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Letters to Regulators

Proposal to Partially Exempt Thrift Institutions as Investment Advisers

July 7, 2004

Securities and Exchange Commission
450 Fifth Street, NW
Washington, D.C. 20549

Re: File Number S7-20-04: Proposal to Partially Exempt Thrift Institutions as Investment Advisers

Dear Sir or Madam:

The Independent Community Bankers of America (ICBA)1 appreciates the opportunity to comment on the SEC's proposal to partially exempt thrift institutions from the Investment Advisers Act of 1940 (the "Advisers Act").

Background

The Advisers Act regulates the activities of "investment advisers" defined generally by section 202(a)(11) of the Advisers Act as persons whose regular business involves providing others with advice about securities for compensation. Under the Advisers Act, investment advisers must register with the SEC, fully disclose any material conflict that they have with their clients, provide their clients with an informational brochure, maintain records related to their activities, and submit to periodic examination by the SEC staff.

Banks and bank holding companies are exempted from the definition of investment adviser by section 202(a)(11)(A) of the Advisers Act. The Advisers Act, however, contains no exceptions for thrifts or savings associations which, according to the SEC, should not be considered "banks." Accordingly, thrifts that perform investment advisory services for their customers in connection with their trust operations generally are subject to the Advisers Act.

There are historical reasons for the absence of a thrift exception in the Advisers Act. When Congress enacted the Advisers Act in 1940, federal savings associations were not authorized to provide the types of services that would subject them to the Advisers Act. It was not until 1980 that Congress gave federal savings associations the authority to provide trust services, including the authority to act as an investment adviser.2 There was never any Congressional intent to exclude the fiduciary activities of banks from the Advisers Act and include the fiduciary activities of thrifts. Rather, the current disparity in treatment is the result of unintended consequences and historical timing.

Proposed Rule

Proposed SEC rule 202(a)(11)-2(a)(1) exempts thrift institutions from the Advisers Act to the extent their investment advice is provided in their capacity as trustee, executor, administrator, or guardian for trusts, estates guardianships and other accounts created and maintained for a fiduciary purpose. Under the proposed rule, thrifts could not hold themselves out generally to the public as providing investment advisory services except in connection with the ordinary advertising of their services as trustee, executor, administrator, or guardian.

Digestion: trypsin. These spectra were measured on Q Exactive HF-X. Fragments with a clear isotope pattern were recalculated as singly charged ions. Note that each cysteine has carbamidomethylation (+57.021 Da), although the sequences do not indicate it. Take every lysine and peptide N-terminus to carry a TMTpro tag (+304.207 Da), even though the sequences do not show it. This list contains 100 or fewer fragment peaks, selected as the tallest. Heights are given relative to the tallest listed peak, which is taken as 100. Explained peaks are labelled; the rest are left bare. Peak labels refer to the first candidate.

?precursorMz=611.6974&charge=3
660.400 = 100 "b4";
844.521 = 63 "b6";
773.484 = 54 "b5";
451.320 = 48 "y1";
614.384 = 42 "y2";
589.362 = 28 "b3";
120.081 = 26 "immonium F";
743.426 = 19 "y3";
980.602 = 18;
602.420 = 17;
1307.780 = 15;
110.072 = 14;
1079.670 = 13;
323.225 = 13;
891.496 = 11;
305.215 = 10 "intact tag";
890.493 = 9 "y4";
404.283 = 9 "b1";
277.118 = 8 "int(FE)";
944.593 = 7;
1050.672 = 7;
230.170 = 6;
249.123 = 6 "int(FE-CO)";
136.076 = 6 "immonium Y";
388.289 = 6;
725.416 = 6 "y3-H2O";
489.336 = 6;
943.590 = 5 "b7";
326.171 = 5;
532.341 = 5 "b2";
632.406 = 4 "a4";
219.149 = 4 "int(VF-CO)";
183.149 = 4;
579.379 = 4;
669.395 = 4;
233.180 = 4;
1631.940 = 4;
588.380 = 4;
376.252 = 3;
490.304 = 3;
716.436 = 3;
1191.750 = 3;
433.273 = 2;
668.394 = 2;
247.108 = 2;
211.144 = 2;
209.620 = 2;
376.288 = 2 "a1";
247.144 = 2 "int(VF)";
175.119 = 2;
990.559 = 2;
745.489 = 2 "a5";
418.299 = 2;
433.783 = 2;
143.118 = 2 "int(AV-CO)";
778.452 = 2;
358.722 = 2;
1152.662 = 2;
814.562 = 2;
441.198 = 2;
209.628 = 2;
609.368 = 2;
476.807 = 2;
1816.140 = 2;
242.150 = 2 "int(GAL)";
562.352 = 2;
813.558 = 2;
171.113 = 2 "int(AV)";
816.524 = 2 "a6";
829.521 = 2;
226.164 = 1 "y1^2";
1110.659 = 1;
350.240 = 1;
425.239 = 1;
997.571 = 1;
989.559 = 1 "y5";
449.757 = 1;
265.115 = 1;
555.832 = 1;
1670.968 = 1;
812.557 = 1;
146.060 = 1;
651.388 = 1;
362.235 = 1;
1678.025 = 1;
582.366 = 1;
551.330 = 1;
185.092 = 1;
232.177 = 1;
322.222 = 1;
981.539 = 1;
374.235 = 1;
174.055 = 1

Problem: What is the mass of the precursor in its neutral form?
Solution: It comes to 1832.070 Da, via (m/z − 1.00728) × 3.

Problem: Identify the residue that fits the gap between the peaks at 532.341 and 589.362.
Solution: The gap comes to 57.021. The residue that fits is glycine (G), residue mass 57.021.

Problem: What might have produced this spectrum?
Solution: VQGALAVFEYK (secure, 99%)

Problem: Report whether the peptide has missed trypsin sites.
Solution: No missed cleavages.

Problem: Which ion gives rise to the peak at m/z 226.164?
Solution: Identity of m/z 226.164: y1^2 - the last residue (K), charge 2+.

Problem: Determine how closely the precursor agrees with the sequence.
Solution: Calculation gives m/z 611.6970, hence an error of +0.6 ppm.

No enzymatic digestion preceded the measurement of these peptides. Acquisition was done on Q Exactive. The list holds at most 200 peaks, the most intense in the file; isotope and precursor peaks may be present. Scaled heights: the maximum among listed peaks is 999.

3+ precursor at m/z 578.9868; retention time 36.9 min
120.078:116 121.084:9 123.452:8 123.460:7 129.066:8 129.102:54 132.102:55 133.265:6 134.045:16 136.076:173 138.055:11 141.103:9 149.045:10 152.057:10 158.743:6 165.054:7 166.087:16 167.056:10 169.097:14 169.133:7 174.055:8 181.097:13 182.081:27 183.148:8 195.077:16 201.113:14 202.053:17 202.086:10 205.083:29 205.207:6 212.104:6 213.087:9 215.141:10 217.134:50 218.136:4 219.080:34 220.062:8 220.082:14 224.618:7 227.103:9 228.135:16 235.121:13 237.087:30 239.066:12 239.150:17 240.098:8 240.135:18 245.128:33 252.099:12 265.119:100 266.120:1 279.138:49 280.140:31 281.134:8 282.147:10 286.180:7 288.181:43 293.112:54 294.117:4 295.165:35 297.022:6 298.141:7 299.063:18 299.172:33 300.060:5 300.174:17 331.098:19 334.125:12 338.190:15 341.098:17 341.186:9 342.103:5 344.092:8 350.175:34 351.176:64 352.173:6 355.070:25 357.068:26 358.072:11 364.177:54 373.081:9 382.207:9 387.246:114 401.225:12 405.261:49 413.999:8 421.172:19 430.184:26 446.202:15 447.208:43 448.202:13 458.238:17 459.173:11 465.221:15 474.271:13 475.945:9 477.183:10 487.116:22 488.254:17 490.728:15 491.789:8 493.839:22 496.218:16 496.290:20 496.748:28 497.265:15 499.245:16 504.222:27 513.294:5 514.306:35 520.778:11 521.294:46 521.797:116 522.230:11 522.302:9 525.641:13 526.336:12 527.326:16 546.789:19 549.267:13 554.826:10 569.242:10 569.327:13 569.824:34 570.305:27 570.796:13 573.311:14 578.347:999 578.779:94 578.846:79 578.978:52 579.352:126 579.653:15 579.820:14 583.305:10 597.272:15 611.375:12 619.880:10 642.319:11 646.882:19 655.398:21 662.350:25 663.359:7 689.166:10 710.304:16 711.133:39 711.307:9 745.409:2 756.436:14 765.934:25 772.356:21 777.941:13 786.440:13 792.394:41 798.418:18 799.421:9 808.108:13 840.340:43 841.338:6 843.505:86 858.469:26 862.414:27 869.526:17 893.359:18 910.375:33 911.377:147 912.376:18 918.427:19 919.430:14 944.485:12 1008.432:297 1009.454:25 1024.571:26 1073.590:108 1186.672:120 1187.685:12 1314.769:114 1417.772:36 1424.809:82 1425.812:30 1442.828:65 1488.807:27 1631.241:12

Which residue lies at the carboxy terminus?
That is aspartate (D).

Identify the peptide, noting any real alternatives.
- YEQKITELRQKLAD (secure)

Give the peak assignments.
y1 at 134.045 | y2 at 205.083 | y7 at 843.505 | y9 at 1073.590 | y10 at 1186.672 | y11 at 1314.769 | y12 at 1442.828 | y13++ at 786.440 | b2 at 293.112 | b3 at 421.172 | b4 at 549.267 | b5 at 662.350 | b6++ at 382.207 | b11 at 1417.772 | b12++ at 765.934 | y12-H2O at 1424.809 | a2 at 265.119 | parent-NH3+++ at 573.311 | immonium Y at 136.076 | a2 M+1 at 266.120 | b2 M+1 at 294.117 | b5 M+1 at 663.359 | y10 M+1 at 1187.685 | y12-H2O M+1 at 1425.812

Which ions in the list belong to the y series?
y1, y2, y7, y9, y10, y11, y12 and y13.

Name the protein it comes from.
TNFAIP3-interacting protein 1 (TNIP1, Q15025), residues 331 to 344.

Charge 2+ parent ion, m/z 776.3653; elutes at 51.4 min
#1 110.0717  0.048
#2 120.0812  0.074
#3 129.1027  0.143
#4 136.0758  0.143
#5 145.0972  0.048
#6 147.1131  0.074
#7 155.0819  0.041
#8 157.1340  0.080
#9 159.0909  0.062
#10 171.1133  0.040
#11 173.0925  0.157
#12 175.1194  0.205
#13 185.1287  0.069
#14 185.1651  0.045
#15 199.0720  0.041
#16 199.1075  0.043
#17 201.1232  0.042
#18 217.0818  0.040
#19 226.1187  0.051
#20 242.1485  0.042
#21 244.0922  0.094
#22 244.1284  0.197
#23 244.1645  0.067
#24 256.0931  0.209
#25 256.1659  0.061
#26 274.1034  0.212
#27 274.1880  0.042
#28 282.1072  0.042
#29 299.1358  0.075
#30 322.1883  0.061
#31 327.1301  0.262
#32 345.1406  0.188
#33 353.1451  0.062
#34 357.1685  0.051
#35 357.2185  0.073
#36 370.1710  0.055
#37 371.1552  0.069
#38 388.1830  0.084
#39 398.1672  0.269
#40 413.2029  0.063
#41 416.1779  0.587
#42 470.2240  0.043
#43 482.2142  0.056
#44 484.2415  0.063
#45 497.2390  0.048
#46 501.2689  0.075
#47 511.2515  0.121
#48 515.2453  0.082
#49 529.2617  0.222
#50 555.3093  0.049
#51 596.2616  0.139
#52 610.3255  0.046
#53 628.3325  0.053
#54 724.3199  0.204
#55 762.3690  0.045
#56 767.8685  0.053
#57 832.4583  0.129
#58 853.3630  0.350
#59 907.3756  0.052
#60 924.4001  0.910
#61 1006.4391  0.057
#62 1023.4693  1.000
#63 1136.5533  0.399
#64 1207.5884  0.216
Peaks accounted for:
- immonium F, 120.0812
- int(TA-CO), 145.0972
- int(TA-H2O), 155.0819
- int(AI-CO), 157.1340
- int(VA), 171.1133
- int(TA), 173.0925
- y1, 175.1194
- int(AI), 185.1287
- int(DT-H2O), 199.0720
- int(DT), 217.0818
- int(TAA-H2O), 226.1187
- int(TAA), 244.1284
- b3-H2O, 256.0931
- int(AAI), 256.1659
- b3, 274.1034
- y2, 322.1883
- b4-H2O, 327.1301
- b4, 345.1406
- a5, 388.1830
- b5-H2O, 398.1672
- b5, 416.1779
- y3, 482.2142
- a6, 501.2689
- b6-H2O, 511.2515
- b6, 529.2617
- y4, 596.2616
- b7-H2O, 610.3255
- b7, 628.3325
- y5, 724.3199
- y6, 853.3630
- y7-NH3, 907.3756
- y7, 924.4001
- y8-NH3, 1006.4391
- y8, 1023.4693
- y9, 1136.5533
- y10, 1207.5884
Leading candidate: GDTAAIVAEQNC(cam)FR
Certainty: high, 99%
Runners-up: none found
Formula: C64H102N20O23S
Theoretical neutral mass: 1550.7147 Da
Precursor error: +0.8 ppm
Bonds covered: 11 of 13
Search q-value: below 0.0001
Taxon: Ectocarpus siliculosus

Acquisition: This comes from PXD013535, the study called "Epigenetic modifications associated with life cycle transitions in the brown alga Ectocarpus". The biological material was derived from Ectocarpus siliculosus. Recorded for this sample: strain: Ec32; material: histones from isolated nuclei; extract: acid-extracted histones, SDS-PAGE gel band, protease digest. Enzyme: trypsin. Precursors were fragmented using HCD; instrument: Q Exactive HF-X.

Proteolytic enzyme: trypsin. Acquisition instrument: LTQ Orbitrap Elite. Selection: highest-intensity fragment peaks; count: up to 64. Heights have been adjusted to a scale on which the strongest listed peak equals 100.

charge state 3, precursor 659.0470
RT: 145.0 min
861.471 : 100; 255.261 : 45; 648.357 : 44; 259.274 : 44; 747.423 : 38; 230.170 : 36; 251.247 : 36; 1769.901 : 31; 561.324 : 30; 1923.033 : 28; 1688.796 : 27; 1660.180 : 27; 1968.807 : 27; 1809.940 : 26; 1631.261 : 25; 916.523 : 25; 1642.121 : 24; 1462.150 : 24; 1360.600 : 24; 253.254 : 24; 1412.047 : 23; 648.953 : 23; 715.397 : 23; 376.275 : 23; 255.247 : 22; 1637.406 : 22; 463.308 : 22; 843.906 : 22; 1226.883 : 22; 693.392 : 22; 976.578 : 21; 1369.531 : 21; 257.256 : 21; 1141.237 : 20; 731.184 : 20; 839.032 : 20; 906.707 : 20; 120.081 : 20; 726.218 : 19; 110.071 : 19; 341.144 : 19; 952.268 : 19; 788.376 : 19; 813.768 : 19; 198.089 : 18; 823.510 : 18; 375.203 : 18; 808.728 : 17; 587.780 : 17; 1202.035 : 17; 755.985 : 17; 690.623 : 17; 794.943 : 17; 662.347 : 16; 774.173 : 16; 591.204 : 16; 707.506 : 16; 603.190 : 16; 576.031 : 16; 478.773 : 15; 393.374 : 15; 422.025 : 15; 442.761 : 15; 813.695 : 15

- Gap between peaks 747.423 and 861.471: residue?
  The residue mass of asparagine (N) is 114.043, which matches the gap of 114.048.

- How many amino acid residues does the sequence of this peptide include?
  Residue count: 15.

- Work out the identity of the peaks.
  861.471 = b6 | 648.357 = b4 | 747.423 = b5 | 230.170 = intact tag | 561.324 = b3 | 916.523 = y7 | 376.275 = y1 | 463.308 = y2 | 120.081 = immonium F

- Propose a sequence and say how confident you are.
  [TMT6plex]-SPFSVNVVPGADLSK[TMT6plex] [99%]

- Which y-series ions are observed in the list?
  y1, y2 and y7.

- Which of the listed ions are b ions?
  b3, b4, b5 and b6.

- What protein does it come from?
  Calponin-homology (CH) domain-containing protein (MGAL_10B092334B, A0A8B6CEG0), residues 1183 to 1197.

To meet the "fiduciary purpose" test, the customer account must be established and maintained for an underlying fiduciary reason. A customer account established primarily for money management reasons would lack an underlying fiduciary purpose and would not meet this requirement under the proposed rule. The SEC says that accounts established in connection with estate planning, conservatorships, guardianships, and under the Uniform Gifts to Minors Act would qualify as "fiduciary purpose accounts." The Advisers Act would continue to apply to thrifts that provide managed agency accounts or "retail" financial planning services.

Proposed rule 202(a)(11)-2(a)(2) would also exempt thrift institutions from the Advisers Act to the extent that they provide investment advisory services to their collective trust funds that are not considered investment companies under the Investment Company Act of 1040.

ICBA Supports Parity Between Banks and Thrifts Under the Advisers Act

While ICBA supports the SEC's proposed rule, in our view it does not go far enough to exempt thrift fiduciary activities. ICBA supports parity between banks and thrifts under the Advisers Act. Proposed rule 202(a)(11)-2(a)(1) should be amended to fully exempt thrifts from the Advisers Act for several reasons.

First, thrift institutions have fiduciary powers similar to commercial banks and are subject to similar regulation. For instance, most state savings associations are subject to the same state fiduciary law and regulation as are commercial banks. Federal savings associations are also subject to fiduciary regulation that is similar to national banks.3 Therefore, it is fundamentally unfair to fully exempt banks from the Advisers Act without fully exempting thrifts when both financial institutions are subject to similar supervision and regulation.